Google Scholar 

  15. Higdon, D., Swall, J., & Kern, J. (1999). Non-stationary spatial modeling. Bayesian statistics 6 (pp. 761–768). Oxford: Oxford University Press.

    Google Scholar 

  16. Huang, C., Zhang, H., & Robeson, S. M. (2011). On the validity of commonly used covariance and variogram functions on the sphere. Mathematical Geosciences, 43, 721–733.

    MathSciNet  Article  Google Scholar 

  17. Hyndman, R. J., & Khandakar, Y. (2008). Automatic time series forecasting: The forecast package for R. Journal of Statistical Software, 26, 1–22.

    Google Scholar 

  18. Jeong, J., & Jun, M. (2015). A class of Matérn-like covariance functions for smooth processes on a sphere. Spatial Statistics, 11, 1–18.

    MathSciNet  Article  Google Scholar 

  19. Jeong, J., Jun, M., & Genton, M. G. (2017). Spherical process models for global spatial statistics. Statistical Science, 32, 501–513.

    MathSciNet  Article  Google Scholar 

  20. Jones, R. H. (1962). Stochastic processes on a sphere. The Annals of Mathematical Statistics, 34, 213–218.

    MathSciNet  Article  Google Scholar 

  21. Jun, M., & Stein, M. L. (2007). An approach to producing space-time covariance functions on spheres. Technometrics, 49, 468–479.

    MathSciNet  Article  Google Scholar 

  22. Jun, M., & Stein, M. L. (2008). Nonstationary covariance models for global data. The Annals of Applied Statistics, 2, 1271–1289.

    MathSciNet  Article  Google Scholar 

  23. Kern, J. (2000). Bayesian process-convolution approaches to specifying spatial dependence structure. PhD thesis, Duke University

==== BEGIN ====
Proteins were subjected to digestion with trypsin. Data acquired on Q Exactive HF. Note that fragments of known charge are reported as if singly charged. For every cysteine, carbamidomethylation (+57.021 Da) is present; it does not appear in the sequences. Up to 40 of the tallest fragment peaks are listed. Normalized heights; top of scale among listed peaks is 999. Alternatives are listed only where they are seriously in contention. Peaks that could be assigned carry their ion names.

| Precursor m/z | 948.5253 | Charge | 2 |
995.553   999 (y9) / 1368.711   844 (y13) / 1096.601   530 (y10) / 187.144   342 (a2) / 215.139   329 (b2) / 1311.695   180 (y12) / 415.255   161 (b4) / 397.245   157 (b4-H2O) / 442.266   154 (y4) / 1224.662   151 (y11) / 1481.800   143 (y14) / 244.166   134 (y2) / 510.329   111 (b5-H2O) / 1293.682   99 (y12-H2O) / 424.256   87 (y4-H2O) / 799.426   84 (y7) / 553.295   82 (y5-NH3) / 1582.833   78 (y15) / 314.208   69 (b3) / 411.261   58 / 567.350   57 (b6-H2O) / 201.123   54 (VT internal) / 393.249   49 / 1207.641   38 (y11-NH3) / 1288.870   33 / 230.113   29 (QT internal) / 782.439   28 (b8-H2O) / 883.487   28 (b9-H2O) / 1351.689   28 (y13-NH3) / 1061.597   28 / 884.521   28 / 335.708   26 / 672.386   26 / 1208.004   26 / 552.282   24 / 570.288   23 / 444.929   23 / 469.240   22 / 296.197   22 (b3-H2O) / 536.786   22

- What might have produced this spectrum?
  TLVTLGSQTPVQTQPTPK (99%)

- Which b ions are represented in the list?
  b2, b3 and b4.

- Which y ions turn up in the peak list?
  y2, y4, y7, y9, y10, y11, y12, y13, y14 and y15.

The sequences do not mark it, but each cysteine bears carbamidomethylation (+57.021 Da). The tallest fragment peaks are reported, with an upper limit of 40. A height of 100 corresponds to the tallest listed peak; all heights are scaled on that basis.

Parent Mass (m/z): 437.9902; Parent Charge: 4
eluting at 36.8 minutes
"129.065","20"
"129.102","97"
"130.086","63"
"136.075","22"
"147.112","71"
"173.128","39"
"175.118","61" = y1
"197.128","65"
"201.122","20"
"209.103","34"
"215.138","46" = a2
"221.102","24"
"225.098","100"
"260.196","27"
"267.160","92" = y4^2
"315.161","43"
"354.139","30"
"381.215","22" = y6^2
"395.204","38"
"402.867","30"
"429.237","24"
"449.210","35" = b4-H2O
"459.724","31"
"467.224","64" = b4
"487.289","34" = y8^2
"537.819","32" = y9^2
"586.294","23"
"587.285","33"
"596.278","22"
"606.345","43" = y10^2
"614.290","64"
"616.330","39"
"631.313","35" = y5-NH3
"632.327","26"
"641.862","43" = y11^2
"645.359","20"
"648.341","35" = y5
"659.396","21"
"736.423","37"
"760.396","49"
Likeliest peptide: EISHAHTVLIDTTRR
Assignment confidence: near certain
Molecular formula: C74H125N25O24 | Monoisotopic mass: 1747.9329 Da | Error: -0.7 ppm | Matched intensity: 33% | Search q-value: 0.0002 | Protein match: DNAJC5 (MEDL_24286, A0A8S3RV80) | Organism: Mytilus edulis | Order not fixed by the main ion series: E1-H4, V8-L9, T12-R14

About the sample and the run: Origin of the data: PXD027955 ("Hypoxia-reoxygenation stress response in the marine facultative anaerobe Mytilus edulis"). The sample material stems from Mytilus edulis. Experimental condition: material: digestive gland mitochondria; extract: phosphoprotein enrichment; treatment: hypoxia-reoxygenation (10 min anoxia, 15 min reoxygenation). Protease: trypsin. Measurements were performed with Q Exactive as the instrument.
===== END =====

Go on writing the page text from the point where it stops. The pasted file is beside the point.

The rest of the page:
24. Li, Y., & Zhu, Z. (2016). Modeling nonstationary covariance function with convolution on spheres. Computational Statistics and Data Analysis, 104, 233–246.

    MathSciNet  Article  Google Scholar 

  25. NASA Goddard Ozone & Air Quality. https://ozoneaq.gsfc.nasa.gov/data/toms/. Accessed 30 May 2016.

  26. Porcu, E., Alegria, A., & Furrer, R. (2018). Modeling temporally evolving and spatially globally dependent data. International Statistical Review, 86, 344–377.

    MathSciNet  Article  Google Scholar 

  27. Porcu, E., Bevilacqua, M., & Genton, M. G. (2016). Spatio-temporal covariance and cross-covariance functions of the great circle distance on a sphere. Journal of the American Statistical Association, 111, 888–898.

    MathSciNet  Article  Google Scholar 

  28. Ripley, B. D. (2005). Spatial statistics. New York: Wiley.

    Google Scholar 

  29. Rodrigues, A., & Diggle, P. J. (2010). A class of convolution-based models for spatio-temporal processes with non-separable covariance structure. Scandinavian Journal of Statistics, 37, 553–567.

    MathSciNet  Article  Google Scholar 

  30. Sansó, B., Schmidt, A. M., & Nobre, A. A. (2008). Bayesian spatio-temporal models based on discrete convolutions. The Canadian Journal of Statistics, 36, 239–258.

    MathSciNet  Article  Google Scholar 

  31. Shumway, R. H., & Stoffer, D. S. (2017). Time series analysis and its applications: With R examples (4th ed.). Berlin: Springer.

    Google Scholar 

  32. Stein, M. L. (1999). Interpolation of spatial data: Some theory for kriging. New York: Springer.

    Google Scholar 

  33. White, P., & Porcu, E. (2019). Towards a complete picture of covariance functions on spheres cross time, Electronic Journal of Statistics, 13, 2566–2594.

    MathSciNet  Article  Google Scholar 

Download references

Author information

Affiliations

Authors

Corresponding author

Correspondence to Zhengyuan Zhu.

Ethics declarations

Conflict of interest

On behalf of all authors, Zhengyuan Zhu states that there is no conflict of interest.

Rights and permissions

Reprints and Permissions

About this article

Verify currency and authenticity via CrossMark

Cite this article

Li, Y., Zhu, Z. Spatio-temporal modeling of global ozone data using convolution. Jpn J Stat Data Sci 3, 153–166 (2020). https://doi.org/10.1007/s42081-019-00069-5

Download citation

Keywords

  • Spatio-temporal data
  • Kernel function
  • Convolution
  • Total ozone